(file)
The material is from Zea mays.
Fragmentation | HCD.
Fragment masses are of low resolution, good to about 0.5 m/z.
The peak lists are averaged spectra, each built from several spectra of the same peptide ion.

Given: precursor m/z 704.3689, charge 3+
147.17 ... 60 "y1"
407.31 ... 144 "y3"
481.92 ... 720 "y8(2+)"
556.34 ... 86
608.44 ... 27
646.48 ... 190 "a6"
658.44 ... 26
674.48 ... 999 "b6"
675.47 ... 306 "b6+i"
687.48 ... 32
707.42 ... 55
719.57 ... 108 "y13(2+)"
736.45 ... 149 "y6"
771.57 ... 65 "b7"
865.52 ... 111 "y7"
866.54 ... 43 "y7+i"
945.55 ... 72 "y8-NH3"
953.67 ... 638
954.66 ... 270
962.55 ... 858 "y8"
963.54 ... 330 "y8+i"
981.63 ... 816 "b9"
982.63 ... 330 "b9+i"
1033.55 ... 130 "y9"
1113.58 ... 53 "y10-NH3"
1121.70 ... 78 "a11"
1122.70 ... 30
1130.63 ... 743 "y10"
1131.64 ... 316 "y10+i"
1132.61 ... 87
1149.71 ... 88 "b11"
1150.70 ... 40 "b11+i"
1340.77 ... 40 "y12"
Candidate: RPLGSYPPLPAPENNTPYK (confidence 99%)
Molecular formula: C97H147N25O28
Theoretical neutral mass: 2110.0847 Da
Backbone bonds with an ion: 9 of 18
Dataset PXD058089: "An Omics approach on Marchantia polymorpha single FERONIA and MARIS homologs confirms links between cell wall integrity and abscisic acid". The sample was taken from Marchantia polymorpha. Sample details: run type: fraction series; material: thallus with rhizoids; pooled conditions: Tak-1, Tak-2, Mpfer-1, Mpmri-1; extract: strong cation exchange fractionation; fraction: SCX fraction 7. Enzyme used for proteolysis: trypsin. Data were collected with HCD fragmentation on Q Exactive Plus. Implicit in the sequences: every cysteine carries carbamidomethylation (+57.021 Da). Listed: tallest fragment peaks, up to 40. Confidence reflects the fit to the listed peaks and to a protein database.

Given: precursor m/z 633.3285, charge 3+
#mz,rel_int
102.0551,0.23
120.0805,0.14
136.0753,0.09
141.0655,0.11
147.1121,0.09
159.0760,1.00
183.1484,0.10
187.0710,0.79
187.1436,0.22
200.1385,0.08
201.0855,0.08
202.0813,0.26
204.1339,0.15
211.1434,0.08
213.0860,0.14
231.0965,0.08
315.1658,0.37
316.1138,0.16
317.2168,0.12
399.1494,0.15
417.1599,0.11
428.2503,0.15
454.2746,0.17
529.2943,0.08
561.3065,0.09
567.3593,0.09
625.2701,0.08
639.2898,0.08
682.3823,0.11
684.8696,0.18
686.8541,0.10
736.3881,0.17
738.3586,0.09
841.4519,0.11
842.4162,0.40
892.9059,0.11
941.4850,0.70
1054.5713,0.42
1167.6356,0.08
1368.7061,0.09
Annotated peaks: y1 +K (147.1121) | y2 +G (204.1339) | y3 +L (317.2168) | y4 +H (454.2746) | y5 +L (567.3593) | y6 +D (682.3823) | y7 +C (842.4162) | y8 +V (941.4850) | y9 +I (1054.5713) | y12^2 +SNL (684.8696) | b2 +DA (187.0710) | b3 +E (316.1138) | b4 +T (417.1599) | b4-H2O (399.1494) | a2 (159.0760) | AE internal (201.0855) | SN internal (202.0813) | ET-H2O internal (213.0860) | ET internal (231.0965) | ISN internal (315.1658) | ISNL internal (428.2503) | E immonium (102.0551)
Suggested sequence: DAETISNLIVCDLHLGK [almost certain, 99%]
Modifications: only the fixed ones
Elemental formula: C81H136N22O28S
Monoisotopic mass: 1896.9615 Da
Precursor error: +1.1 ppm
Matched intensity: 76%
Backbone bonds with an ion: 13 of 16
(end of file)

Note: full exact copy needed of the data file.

The material is from Zea mays.
Fragmentation | HCD.
Fragment masses are of low resolution, good to about 0.5 m/z.
The peak lists are averaged spectra, each built from several spectra of the same peptide ion.

Given: precursor m/z 704.3689, charge 3+
147.17 ... 60 "y1"
407.31 ... 144 "y3"
481.92 ... 720 "y8(2+)"
556.34 ... 86
608.44 ... 27
646.48 ... 190 "a6"
658.44 ... 26
674.48 ... 999 "b6"
675.47 ... 306 "b6+i"
687.48 ... 32
707.42 ... 55
719.57 ... 108 "y13(2+)"
736.45 ... 149 "y6"
771.57 ... 65 "b7"
865.52 ... 111 "y7"
866.54 ... 43 "y7+i"
945.55 ... 72 "y8-NH3"
953.67 ... 638
954.66 ... 270
962.55 ... 858 "y8"
963.54 ... 330 "y8+i"
981.63 ... 816 "b9"
982.63 ... 330 "b9+i"
1033.55 ... 130 "y9"
1113.58 ... 53 "y10-NH3"
1121.70 ... 78 "a11"
1122.70 ... 30
1130.63 ... 743 "y10"
1131.64 ... 316 "y10+i"
1132.61 ... 87
1149.71 ... 88 "b11"
1150.70 ... 40 "b11+i"
1340.77 ... 40 "y12"
Candidate: RPLGSYPPLPAPENNTPYK (confidence 99%)
Molecular formula: C97H147N25O28
Theoretical neutral mass: 2110.0847 Da
Backbone bonds with an ion: 9 of 18
Dataset PXD058089: "An Omics approach on Marchantia polymorpha single FERONIA and MARIS homologs confirms links between cell wall integrity and abscisic acid". The sample was taken from Marchantia polymorpha. Sample details: run type: fraction series; material: thallus with rhizoids; pooled conditions: Tak-1, Tak-2, Mpfer-1, Mpmri-1; extract: strong cation exchange fractionation; fraction: SCX fraction 7. Enzyme used for proteolysis: trypsin. Data were collected with HCD fragmentation on Q Exactive Plus. Implicit in the sequences: every cysteine carries carbamidomethylation (+57.021 Da). Listed: tallest fragment peaks, up to 40. Confidence reflects the fit to the listed peaks and to a protein database.

Given: precursor m/z 633.3285, charge 3+
#mz,rel_int
102.0551,0.23
120.0805,0.14
136.0753,0.09
141.0655,0.11
147.1121,0.09
159.0760,1.00
183.1484,0.10
187.0710,0.79
187.1436,0.22
200.1385,0.08
201.0855,0.08
202.0813,0.26
204.1339,0.15
211.1434,0.08
213.0860,0.14
231.0965,0.08
315.1658,0.37
316.1138,0.16
317.2168,0.12
399.1494,0.15
417.1599,0.11
428.2503,0.15
454.2746,0.17
529.2943,0.08
561.3065,0.09
567.3593,0.09
625.2701,0.08
639.2898,0.08
682.3823,0.11
684.8696,0.18
686.8541,0.10
736.3881,0.17
738.3586,0.09
841.4519,0.11
842.4162,0.40
892.9059,0.11
941.4850,0.70
1054.5713,0.42
1167.6356,0.08
1368.7061,0.09
Annotated peaks: y1 +K (147.1121) | y2 +G (204.1339) | y3 +L (317.2168) | y4 +H (454.2746) | y5 +L (567.3593) | y6 +D (682.3823) | y7 +C (842.4162) | y8 +V (941.4850) | y9 +I (1054.5713) | y12^2 +SNL (684.8696) | b2 +DA (187.0710) | b3 +E (316.1138) | b4 +T (417.1599) | b4-H2O (399.1494) | a2 (159.0760) | AE internal (201.0855) | SN internal (202.0813) | ET-H2O internal (213.0860) | ET internal (231.0965) | ISN internal (315.1658) | ISNL internal (428.2503) | E immonium (102.0551)
Suggested sequence: DAETISNLIVCDLHLGK [almost certain, 99%]
Modifications: only the fixed ones
Elemental formula: C81H136N22O28S
Monoisotopic mass: 1896.9615 Da
Precursor error: +1.1 ppm
Matched intensity: 76%
Backbone bonds with an ion: 13 of 16